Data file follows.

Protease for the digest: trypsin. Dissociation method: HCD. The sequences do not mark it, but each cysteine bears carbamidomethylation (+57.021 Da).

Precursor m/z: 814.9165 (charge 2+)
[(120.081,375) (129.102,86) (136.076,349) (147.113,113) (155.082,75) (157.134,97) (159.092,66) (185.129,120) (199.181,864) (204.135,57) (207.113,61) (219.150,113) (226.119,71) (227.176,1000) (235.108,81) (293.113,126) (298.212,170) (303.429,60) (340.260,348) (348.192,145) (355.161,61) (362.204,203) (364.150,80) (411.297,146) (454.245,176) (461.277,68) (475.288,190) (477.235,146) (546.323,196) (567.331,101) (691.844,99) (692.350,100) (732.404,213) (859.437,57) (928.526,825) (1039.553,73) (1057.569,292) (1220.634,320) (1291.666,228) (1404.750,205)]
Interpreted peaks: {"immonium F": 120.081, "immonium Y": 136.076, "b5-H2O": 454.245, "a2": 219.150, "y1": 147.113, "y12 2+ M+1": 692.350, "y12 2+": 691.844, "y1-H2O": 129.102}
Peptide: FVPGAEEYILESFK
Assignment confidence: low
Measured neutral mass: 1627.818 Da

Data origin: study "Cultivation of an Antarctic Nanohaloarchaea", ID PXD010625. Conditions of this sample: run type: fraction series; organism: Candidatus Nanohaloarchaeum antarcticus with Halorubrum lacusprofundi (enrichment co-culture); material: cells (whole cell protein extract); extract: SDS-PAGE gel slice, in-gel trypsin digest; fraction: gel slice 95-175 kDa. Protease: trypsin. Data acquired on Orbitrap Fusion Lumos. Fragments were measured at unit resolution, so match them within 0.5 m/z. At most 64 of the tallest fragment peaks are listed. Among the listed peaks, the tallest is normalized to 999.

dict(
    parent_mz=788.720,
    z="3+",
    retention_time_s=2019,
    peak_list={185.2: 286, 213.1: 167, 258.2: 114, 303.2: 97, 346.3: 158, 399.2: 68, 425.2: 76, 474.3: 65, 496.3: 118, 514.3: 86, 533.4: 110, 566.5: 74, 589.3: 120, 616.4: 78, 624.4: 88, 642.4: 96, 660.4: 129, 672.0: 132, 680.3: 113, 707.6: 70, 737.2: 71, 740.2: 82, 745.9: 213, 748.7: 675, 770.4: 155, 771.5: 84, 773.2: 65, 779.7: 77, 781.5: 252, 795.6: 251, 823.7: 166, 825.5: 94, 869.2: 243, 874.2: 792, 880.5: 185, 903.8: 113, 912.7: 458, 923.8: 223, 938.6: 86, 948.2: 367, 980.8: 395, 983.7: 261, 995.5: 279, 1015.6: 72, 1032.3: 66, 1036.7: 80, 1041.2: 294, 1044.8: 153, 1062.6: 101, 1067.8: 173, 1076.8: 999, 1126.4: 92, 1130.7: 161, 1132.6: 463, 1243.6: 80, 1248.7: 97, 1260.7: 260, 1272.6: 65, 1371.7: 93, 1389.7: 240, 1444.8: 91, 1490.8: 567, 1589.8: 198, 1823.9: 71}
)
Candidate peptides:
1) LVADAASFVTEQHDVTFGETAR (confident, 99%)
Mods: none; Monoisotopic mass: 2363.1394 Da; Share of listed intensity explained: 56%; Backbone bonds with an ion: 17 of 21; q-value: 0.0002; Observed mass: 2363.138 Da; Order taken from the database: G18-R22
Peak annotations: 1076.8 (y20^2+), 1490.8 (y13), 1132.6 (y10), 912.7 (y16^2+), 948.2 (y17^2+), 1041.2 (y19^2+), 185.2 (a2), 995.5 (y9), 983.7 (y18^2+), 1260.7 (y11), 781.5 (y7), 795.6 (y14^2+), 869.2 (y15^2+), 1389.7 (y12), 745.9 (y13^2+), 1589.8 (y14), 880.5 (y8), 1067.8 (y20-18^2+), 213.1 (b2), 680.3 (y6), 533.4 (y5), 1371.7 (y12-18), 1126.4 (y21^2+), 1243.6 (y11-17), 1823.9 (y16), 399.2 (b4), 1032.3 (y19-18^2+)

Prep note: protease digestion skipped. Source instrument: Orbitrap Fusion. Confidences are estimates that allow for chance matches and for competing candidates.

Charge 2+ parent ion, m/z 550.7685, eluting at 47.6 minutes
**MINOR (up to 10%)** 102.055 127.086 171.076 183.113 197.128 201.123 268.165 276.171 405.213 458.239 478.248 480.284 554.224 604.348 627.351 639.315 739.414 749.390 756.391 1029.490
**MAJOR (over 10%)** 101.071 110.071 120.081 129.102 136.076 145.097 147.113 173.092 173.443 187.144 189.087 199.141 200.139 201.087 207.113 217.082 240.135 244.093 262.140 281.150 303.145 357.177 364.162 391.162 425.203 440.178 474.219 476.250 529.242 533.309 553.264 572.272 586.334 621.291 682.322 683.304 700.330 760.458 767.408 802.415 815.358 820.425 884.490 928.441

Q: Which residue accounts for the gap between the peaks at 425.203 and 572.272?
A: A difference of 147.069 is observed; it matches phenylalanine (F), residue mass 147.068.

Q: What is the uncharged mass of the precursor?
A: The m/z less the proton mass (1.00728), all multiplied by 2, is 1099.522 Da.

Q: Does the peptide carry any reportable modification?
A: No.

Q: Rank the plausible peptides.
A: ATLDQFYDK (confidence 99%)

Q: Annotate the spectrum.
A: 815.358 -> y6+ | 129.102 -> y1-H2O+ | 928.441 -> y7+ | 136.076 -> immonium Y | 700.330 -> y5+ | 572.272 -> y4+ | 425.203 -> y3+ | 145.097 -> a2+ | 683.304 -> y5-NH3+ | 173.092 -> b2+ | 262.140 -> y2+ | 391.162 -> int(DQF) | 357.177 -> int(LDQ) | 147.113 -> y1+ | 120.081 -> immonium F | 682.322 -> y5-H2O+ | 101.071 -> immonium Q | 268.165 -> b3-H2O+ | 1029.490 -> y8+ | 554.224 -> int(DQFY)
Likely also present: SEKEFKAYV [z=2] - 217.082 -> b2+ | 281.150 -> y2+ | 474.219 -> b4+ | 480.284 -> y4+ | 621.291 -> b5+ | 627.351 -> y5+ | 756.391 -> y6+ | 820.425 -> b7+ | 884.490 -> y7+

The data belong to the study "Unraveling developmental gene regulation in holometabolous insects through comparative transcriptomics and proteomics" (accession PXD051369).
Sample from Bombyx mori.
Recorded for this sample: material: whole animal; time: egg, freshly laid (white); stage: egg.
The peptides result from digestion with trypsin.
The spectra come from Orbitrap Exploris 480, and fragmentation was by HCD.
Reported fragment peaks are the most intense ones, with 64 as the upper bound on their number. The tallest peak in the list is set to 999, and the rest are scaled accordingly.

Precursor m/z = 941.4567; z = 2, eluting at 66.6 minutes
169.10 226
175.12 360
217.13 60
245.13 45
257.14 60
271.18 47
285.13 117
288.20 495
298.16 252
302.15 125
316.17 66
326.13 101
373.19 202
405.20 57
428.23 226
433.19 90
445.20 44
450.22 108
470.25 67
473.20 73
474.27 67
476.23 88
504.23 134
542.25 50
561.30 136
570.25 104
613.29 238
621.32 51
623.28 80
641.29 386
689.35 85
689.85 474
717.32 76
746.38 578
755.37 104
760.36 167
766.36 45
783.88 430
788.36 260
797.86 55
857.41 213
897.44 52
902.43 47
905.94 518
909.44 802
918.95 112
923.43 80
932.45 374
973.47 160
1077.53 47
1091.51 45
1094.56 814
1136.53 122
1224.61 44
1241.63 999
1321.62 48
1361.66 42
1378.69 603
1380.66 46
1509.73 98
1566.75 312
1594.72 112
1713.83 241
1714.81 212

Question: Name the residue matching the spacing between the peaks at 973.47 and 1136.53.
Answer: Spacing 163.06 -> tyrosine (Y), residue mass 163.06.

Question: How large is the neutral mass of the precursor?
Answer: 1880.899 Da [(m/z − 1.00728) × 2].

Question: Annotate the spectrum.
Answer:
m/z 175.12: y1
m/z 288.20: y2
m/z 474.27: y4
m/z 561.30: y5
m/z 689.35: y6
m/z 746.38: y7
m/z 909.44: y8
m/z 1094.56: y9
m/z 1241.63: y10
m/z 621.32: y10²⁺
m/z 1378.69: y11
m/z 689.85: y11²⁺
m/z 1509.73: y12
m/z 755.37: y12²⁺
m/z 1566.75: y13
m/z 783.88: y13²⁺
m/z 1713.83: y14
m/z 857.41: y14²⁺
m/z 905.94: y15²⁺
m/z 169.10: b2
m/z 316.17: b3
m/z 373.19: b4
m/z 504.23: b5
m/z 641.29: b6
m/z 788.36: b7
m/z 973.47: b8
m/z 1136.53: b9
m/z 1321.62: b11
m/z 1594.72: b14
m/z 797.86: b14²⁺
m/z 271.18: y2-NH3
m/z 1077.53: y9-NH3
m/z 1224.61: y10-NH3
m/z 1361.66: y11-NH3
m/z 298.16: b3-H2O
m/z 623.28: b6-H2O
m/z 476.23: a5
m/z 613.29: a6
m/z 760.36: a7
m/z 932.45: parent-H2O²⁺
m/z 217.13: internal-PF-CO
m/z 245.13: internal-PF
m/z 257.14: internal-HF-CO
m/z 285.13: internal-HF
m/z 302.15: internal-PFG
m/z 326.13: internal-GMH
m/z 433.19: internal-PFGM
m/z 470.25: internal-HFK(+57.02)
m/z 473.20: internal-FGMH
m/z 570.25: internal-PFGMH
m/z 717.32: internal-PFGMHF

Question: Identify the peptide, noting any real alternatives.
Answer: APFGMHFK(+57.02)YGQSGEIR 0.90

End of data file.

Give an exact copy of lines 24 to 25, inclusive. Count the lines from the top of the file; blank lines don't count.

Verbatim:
A: A difference of 147.069 is observed; it matches phenylalanine (F), residue mass 147.068.

Q: What is the uncharged mass of the precursor?